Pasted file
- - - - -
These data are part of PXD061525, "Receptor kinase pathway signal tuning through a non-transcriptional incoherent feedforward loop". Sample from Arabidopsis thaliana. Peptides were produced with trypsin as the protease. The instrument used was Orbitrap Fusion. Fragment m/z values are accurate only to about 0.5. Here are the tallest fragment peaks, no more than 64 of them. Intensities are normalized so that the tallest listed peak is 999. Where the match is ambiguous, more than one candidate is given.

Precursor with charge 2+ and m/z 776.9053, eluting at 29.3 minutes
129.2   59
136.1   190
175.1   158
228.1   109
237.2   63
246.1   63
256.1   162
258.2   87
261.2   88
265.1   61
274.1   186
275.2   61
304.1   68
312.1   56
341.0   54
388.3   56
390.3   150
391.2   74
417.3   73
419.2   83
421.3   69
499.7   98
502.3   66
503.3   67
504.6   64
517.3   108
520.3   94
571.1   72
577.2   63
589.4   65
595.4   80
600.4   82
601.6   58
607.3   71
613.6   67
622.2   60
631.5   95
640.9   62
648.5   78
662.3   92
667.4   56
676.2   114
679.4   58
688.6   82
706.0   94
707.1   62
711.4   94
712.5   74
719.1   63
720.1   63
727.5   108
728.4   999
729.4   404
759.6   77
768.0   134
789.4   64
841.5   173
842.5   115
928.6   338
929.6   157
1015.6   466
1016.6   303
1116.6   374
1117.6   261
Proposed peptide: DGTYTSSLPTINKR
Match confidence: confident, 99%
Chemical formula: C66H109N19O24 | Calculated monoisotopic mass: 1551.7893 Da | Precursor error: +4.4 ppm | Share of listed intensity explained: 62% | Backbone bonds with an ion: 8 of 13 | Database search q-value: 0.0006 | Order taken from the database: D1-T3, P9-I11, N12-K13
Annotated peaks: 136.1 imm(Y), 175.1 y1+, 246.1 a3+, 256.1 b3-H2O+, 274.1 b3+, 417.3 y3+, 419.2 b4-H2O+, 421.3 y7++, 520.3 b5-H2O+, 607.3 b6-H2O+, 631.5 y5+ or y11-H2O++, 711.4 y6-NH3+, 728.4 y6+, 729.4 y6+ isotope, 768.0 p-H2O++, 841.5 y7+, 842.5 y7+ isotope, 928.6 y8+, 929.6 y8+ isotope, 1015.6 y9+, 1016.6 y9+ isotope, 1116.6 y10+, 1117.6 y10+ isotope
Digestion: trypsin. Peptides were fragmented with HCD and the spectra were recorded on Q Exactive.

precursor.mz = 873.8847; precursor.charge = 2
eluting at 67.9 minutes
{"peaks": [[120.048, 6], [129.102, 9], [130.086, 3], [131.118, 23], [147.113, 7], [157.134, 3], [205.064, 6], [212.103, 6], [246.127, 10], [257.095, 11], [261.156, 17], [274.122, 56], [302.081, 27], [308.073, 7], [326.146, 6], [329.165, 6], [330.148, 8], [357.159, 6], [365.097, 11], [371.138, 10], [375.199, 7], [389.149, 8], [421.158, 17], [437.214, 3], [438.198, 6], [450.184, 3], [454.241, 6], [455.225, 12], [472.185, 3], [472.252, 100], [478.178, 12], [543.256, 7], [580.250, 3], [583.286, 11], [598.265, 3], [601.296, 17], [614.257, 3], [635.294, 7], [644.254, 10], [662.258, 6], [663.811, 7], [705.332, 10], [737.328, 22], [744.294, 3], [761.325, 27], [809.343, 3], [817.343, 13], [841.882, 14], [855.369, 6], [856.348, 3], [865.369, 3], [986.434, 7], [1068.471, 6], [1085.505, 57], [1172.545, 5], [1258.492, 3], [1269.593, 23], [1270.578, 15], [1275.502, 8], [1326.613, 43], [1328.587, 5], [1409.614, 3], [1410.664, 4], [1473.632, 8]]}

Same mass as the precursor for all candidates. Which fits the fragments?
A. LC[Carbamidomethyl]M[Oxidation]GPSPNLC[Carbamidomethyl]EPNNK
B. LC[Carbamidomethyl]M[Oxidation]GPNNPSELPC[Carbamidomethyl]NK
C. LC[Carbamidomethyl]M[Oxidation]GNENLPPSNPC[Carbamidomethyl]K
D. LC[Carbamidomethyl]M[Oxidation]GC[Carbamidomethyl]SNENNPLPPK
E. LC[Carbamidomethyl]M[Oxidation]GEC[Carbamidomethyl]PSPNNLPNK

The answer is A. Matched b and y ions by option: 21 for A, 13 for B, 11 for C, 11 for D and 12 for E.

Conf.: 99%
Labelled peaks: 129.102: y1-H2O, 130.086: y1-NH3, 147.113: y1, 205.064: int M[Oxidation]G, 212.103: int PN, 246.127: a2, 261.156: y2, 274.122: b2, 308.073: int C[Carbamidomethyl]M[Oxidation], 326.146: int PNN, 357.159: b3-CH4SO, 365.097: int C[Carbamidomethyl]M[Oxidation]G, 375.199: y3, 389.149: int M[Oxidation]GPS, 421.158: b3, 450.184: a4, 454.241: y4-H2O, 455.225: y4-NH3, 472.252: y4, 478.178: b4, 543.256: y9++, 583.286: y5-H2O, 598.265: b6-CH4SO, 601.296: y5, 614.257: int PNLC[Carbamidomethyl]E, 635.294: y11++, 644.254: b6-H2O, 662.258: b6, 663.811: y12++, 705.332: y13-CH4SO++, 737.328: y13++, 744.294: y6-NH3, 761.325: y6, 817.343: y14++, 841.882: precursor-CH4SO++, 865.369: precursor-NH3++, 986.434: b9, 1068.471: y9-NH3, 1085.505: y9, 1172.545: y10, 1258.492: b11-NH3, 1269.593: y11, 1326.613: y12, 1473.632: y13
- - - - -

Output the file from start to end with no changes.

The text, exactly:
These data are part of PXD061525, "Receptor kinase pathway signal tuning through a non-transcriptional incoherent feedforward loop". Sample from Arabidopsis thaliana. Peptides were produced with trypsin as the protease. The instrument used was Orbitrap Fusion. Fragment m/z values are accurate only to about 0.5. Here are the tallest fragment peaks, no more than 64 of them. Intensities are normalized so that the tallest listed peak is 999. Where the match is ambiguous, more than one candidate is given.

Precursor with charge 2+ and m/z 776.9053, eluting at 29.3 minutes
129.2   59
136.1   190
175.1   158
228.1   109
237.2   63
246.1   63
256.1   162
258.2   87
261.2   88
265.1   61
274.1   186
275.2   61
304.1   68
312.1   56
341.0   54
388.3   56
390.3   150
391.2   74
417.3   73
419.2   83
421.3   69
499.7   98
502.3   66
503.3   67
504.6   64
517.3   108
520.3   94
571.1   72
577.2   63
589.4   65
595.4   80
600.4   82
601.6   58
607.3   71
613.6   67
622.2   60
631.5   95
640.9   62
648.5   78
662.3   92
667.4   56
676.2   114
679.4   58
688.6   82
706.0   94
707.1   62
711.4   94
712.5   74
719.1   63
720.1   63
727.5   108
728.4   999
729.4   404
759.6   77
768.0   134
789.4   64
841.5   173
842.5   115
928.6   338
929.6   157
1015.6   466
1016.6   303
1116.6   374
1117.6   261
Proposed peptide: DGTYTSSLPTINKR
Match confidence: confident, 99%
Chemical formula: C66H109N19O24 | Calculated monoisotopic mass: 1551.7893 Da | Precursor error: +4.4 ppm | Share of listed intensity explained: 62% | Backbone bonds with an ion: 8 of 13 | Database search q-value: 0.0006 | Order taken from the database: D1-T3, P9-I11, N12-K13
Annotated peaks: 136.1 imm(Y), 175.1 y1+, 246.1 a3+, 256.1 b3-H2O+, 274.1 b3+, 417.3 y3+, 419.2 b4-H2O+, 421.3 y7++, 520.3 b5-H2O+, 607.3 b6-H2O+, 631.5 y5+ or y11-H2O++, 711.4 y6-NH3+, 728.4 y6+, 729.4 y6+ isotope, 768.0 p-H2O++, 841.5 y7+, 842.5 y7+ isotope, 928.6 y8+, 929.6 y8+ isotope, 1015.6 y9+, 1016.6 y9+ isotope, 1116.6 y10+, 1117.6 y10+ isotope
Digestion: trypsin. Peptides were fragmented with HCD and the spectra were recorded on Q Exactive.

precursor.mz = 873.8847; precursor.charge = 2
eluting at 67.9 minutes
{"peaks": [[120.048, 6], [129.102, 9], [130.086, 3], [131.118, 23], [147.113, 7], [157.134, 3], [205.064, 6], [212.103, 6], [246.127, 10], [257.095, 11], [261.156, 17], [274.122, 56], [302.081, 27], [308.073, 7], [326.146, 6], [329.165, 6], [330.148, 8], [357.159, 6], [365.097, 11], [371.138, 10], [375.199, 7], [389.149, 8], [421.158, 17], [437.214, 3], [438.198, 6], [450.184, 3], [454.241, 6], [455.225, 12], [472.185, 3], [472.252, 100], [478.178, 12], [543.256, 7], [580.250, 3], [583.286, 11], [598.265, 3], [601.296, 17], [614.257, 3], [635.294, 7], [644.254, 10], [662.258, 6], [663.811, 7], [705.332, 10], [737.328, 22], [744.294, 3], [761.325, 27], [809.343, 3], [817.343, 13], [841.882, 14], [855.369, 6], [856.348, 3], [865.369, 3], [986.434, 7], [1068.471, 6], [1085.505, 57], [1172.545, 5], [1258.492, 3], [1269.593, 23], [1270.578, 15], [1275.502, 8], [1326.613, 43], [1328.587, 5], [1409.614, 3], [1410.664, 4], [1473.632, 8]]}

Same mass as the precursor for all candidates. Which fits the fragments?
A. LC[Carbamidomethyl]M[Oxidation]GPSPNLC[Carbamidomethyl]EPNNK
B. LC[Carbamidomethyl]M[Oxidation]GPNNPSELPC[Carbamidomethyl]NK
C. LC[Carbamidomethyl]M[Oxidation]GNENLPPSNPC[Carbamidomethyl]K
D. LC[Carbamidomethyl]M[Oxidation]GC[Carbamidomethyl]SNENNPLPPK
E. LC[Carbamidomethyl]M[Oxidation]GEC[Carbamidomethyl]PSPNNLPNK

The answer is A. Matched b and y ions by option: 21 for A, 13 for B, 11 for C, 11 for D and 12 for E.

Conf.: 99%
Labelled peaks: 129.102: y1-H2O, 130.086: y1-NH3, 147.113: y1, 205.064: int M[Oxidation]G, 212.103: int PN, 246.127: a2, 261.156: y2, 274.122: b2, 308.073: int C[Carbamidomethyl]M[Oxidation], 326.146: int PNN, 357.159: b3-CH4SO, 365.097: int C[Carbamidomethyl]M[Oxidation]G, 375.199: y3, 389.149: int M[Oxidation]GPS, 421.158: b3, 450.184: a4, 454.241: y4-H2O, 455.225: y4-NH3, 472.252: y4, 478.178: b4, 543.256: y9++, 583.286: y5-H2O, 598.265: b6-CH4SO, 601.296: y5, 614.257: int PNLC[Carbamidomethyl]E, 635.294: y11++, 644.254: b6-H2O, 662.258: b6, 663.811: y12++, 705.332: y13-CH4SO++, 737.328: y13++, 744.294: y6-NH3, 761.325: y6, 817.343: y14++, 841.882: precursor-CH4SO++, 865.369: precursor-NH3++, 986.434: b9, 1068.471: y9-NH3, 1085.505: y9, 1172.545: y10, 1258.492: b11-NH3, 1269.593: y11, 1326.613: y12, 1473.632: y13